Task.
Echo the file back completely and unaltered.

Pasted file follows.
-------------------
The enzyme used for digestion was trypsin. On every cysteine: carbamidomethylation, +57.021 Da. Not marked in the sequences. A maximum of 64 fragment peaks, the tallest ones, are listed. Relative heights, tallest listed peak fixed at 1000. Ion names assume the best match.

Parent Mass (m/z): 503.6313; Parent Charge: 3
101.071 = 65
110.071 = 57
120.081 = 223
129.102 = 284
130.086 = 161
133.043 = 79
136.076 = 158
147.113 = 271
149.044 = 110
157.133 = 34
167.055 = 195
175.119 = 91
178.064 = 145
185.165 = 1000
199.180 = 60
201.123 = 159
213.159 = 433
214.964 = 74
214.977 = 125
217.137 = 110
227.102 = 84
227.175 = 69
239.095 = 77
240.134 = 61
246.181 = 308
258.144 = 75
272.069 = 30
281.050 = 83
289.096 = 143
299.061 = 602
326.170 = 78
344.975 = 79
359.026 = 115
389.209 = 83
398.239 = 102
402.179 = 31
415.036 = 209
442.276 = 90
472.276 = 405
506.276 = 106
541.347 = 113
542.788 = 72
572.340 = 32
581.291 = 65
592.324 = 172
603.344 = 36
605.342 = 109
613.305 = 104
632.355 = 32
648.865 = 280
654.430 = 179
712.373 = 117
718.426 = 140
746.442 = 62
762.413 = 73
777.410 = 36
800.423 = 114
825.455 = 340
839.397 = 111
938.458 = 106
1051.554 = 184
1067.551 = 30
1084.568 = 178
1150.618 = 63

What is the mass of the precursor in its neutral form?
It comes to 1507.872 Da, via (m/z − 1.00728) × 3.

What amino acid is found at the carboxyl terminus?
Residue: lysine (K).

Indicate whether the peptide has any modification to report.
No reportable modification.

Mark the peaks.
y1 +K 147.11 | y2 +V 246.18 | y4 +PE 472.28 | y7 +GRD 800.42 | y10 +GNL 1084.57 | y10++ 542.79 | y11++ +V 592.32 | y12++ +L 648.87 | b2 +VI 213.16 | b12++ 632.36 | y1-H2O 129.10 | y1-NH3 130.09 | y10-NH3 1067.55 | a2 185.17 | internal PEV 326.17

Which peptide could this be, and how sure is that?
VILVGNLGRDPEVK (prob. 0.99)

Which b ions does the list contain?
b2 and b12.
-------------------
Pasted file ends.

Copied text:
The enzyme used for digestion was trypsin. On every cysteine: carbamidomethylation, +57.021 Da. Not marked in the sequences. A maximum of 64 fragment peaks, the tallest ones, are listed. Relative heights, tallest listed peak fixed at 1000. Ion names assume the best match.

Parent Mass (m/z): 503.6313; Parent Charge: 3
101.071 = 65
110.071 = 57
120.081 = 223
129.102 = 284
130.086 = 161
133.043 = 79
136.076 = 158
147.113 = 271
149.044 = 110
157.133 = 34
167.055 = 195
175.119 = 91
178.064 = 145
185.165 = 1000
199.180 = 60
201.123 = 159
213.159 = 433
214.964 = 74
214.977 = 125
217.137 = 110
227.102 = 84
227.175 = 69
239.095 = 77
240.134 = 61
246.181 = 308
258.144 = 75
272.069 = 30
281.050 = 83
289.096 = 143
299.061 = 602
326.170 = 78
344.975 = 79
359.026 = 115
389.209 = 83
398.239 = 102
402.179 = 31
415.036 = 209
442.276 = 90
472.276 = 405
506.276 = 106
541.347 = 113
542.788 = 72
572.340 = 32
581.291 = 65
592.324 = 172
603.344 = 36
605.342 = 109
613.305 = 104
632.355 = 32
648.865 = 280
654.430 = 179
712.373 = 117
718.426 = 140
746.442 = 62
762.413 = 73
777.410 = 36
800.423 = 114
825.455 = 340
839.397 = 111
938.458 = 106
1051.554 = 184
1067.551 = 30
1084.568 = 178
1150.618 = 63

What is the mass of the precursor in its neutral form?
It comes to 1507.872 Da, via (m/z − 1.00728) × 3.

What amino acid is found at the carboxyl terminus?
Residue: lysine (K).

Indicate whether the peptide has any modification to report.
No reportable modification.

Mark the peaks.
y1 +K 147.11 | y2 +V 246.18 | y4 +PE 472.28 | y7 +GRD 800.42 | y10 +GNL 1084.57 | y10++ 542.79 | y11++ +V 592.32 | y12++ +L 648.87 | b2 +VI 213.16 | b12++ 632.36 | y1-H2O 129.10 | y1-NH3 130.09 | y10-NH3 1067.55 | a2 185.17 | internal PEV 326.17

Which peptide could this be, and how sure is that?
VILVGNLGRDPEVK (prob. 0.99)

Which b ions does the list contain?
b2 and b12.